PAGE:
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Monday, September 16, 2019

22 hours after dad’s death, Joy makes Milo history

IT WAS one of the slowest marathons ever for Mary Joy Tabal and it was also the most difficult.

Tabal made history when she crossed the finish line in 2 hours, 58 minutes and 1 second for her fifth straight title in the women’s division of the Milo Marathon national finals—an unprecedented feat—yesterday in the Cebu City Sports Center.

Moments after crossing the finish line, Tabal knelt and broke down in tears, while holding the finish line tape.

It was Sunday, 6 a.m. She was crying because her father wasn’t at the finish line.

At 8:30 a.m. last Saturday, Tabal’s 58-year-old father Rolando died of a heart attack after a long battle with diabetes. The two last saw each other in October before she left for her training camp in Italy. She got back in Cebu last Tuesday and though she wanted to visit him, her father told her not to because he had pneumonia and Rolando didn’t want to infect his daughter, who had just endured a long-haul flight.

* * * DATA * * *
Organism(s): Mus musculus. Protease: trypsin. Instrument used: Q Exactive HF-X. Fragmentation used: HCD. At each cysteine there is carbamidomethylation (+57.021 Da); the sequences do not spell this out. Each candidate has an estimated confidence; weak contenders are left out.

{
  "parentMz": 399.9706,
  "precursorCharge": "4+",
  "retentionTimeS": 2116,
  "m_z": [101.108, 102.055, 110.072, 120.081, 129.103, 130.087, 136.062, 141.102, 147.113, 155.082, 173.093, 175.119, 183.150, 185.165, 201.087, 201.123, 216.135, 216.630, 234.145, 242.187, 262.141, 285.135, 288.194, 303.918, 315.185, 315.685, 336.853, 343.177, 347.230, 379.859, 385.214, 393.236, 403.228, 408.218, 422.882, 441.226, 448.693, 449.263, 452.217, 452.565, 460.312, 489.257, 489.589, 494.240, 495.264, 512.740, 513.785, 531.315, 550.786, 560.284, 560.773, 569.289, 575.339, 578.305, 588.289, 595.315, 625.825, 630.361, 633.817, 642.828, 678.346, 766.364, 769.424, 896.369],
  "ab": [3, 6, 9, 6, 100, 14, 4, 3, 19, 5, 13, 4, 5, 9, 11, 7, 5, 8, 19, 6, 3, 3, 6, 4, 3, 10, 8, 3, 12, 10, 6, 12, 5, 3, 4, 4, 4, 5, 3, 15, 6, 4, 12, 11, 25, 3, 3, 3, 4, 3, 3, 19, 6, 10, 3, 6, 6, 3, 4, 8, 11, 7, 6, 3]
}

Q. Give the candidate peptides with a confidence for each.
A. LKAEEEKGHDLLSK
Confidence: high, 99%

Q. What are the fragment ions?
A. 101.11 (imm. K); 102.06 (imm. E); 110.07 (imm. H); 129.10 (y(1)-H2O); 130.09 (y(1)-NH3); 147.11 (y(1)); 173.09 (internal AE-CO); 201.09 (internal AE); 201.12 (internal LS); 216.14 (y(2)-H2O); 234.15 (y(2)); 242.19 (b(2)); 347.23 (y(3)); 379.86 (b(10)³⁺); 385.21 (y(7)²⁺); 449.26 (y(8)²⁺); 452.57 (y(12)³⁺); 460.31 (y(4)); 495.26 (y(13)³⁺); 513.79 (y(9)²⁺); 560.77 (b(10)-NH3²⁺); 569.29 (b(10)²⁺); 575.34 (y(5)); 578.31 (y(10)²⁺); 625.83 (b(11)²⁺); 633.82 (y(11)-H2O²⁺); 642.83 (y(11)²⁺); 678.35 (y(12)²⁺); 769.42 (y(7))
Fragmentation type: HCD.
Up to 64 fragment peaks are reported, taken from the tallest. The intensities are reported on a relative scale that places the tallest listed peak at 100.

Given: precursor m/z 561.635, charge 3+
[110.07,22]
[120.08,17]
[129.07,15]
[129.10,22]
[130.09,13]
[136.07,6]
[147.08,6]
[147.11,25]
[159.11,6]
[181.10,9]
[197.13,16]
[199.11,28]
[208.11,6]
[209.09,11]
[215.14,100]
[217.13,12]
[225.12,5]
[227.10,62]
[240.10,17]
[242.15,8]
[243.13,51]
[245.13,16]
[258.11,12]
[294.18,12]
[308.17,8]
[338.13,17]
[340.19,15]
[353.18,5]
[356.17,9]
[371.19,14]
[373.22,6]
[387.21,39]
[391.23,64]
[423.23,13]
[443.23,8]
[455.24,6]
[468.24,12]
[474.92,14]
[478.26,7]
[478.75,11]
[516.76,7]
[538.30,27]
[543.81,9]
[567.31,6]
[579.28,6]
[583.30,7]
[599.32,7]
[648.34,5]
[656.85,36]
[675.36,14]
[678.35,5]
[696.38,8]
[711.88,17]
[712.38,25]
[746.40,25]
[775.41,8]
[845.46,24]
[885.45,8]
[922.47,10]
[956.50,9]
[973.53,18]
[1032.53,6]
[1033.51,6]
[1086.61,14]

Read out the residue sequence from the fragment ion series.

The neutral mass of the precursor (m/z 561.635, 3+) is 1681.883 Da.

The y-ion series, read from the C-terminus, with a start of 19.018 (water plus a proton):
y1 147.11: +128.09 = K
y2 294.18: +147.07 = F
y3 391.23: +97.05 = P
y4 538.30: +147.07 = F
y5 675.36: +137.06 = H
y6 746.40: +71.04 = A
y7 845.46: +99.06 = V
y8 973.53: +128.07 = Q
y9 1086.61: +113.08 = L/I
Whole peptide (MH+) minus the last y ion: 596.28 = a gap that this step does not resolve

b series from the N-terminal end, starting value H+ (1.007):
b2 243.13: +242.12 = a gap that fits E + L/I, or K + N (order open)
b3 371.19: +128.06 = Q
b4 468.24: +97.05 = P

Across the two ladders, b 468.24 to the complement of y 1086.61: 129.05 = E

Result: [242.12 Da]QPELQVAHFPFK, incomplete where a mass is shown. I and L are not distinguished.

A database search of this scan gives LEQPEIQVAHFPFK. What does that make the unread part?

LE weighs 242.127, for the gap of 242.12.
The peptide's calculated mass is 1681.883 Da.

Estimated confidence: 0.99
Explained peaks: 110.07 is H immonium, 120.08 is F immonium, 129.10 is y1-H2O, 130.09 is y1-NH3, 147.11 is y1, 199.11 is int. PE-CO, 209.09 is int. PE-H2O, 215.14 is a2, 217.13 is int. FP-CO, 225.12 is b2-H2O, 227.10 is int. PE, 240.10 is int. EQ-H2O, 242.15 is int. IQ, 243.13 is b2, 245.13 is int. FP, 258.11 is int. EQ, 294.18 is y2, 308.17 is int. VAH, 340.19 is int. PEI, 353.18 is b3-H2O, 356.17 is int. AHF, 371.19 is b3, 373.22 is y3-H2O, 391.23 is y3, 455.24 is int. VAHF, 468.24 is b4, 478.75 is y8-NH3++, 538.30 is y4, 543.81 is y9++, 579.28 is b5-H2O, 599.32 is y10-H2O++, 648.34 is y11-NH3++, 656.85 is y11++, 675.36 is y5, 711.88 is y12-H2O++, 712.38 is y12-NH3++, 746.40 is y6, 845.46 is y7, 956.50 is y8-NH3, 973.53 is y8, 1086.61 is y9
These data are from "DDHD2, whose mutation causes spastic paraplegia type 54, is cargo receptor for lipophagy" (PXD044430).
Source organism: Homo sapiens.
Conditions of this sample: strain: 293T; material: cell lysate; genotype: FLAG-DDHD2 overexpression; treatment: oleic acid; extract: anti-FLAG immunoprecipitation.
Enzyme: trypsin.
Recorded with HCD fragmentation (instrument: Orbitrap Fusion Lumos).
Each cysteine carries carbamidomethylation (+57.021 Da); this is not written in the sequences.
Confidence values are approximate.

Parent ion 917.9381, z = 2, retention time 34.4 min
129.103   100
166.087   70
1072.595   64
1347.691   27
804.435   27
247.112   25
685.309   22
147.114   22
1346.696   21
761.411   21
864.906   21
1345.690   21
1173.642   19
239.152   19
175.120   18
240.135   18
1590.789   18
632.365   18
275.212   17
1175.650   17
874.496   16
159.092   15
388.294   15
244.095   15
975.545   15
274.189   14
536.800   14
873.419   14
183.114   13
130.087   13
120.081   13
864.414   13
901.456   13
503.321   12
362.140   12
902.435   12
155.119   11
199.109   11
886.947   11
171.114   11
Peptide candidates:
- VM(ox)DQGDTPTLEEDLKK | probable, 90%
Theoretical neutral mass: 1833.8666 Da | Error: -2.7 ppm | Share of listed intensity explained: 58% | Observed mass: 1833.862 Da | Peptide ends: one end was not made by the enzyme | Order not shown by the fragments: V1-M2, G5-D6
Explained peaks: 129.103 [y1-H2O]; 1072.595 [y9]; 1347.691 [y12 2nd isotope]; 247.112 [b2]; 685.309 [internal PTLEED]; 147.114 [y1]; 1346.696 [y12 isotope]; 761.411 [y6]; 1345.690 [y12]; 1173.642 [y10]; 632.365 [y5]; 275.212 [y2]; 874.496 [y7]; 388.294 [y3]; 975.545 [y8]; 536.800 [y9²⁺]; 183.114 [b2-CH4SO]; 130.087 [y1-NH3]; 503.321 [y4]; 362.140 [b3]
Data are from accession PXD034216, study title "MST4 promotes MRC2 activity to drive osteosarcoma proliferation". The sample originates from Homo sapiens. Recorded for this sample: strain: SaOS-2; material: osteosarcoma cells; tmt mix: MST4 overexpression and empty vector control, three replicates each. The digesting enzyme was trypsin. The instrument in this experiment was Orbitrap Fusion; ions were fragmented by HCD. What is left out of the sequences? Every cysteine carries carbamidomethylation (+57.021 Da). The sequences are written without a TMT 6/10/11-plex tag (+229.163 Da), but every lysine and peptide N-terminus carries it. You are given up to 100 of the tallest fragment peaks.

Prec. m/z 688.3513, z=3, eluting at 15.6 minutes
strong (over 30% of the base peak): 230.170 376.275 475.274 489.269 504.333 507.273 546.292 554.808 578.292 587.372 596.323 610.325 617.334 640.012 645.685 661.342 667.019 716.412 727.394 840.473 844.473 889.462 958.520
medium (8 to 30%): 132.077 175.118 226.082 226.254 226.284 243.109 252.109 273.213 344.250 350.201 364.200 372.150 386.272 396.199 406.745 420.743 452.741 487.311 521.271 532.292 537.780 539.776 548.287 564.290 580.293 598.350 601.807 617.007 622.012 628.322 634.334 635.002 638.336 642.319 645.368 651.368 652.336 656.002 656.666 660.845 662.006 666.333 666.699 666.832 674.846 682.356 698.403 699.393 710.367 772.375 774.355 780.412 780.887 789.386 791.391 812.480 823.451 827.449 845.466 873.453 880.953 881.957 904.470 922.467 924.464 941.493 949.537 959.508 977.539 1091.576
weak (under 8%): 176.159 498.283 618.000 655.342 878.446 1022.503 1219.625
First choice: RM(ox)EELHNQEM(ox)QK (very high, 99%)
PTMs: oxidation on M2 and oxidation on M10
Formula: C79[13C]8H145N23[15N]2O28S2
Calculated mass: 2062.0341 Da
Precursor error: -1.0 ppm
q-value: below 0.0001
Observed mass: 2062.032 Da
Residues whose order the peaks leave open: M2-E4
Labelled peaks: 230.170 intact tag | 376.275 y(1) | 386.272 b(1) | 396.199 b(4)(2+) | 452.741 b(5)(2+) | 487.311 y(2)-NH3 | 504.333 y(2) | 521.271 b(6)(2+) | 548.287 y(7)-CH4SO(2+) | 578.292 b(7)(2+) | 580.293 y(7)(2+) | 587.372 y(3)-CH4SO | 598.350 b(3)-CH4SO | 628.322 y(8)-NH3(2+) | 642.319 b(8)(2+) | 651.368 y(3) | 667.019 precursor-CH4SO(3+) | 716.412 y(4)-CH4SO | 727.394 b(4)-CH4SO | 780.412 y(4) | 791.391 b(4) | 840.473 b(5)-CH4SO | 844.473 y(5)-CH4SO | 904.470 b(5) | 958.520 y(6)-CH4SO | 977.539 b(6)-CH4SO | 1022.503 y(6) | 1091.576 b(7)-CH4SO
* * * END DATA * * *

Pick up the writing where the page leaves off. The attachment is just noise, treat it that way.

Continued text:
They agreed to see each other at the finish line on Sunday. But at 10 a.m. on Saturday, Joy learned it wasn’t meant to be as she was finally informed of her father’s death.

She thought of not running but she knew that her No. 1 fan wouldn’t want her to quit, the most important lesson Rolando had taught her.

“Even if he’s not here, I can feel his presence. He helped me relax when I wanted to stop,” said Tabal, who said she wanted to quit at the 10K mark, the first turning point near Cebu City’s Plaza Independencia.

Wearing Bib No. 1 as the defending champion—aside from being the face of the Milo Marathon—Joy wasn’t running for herself but for her No. 1 fan.

“I thought about my father. Then I felt he was there. I began feeling comfortable. I started to forget everything for a while. I did not think about what time I will get or what would be my ranking. I just decided to finish it for my father,” said Tabal.

With that in mind, the record holder of the women’s division of Milo Marathon at 2:47:49--who also holds the country’s best time of 2:43:31--crossed the finish line almost two minutes under 3 hours. She became the first runner to win five straight titles in the Milo national marathon.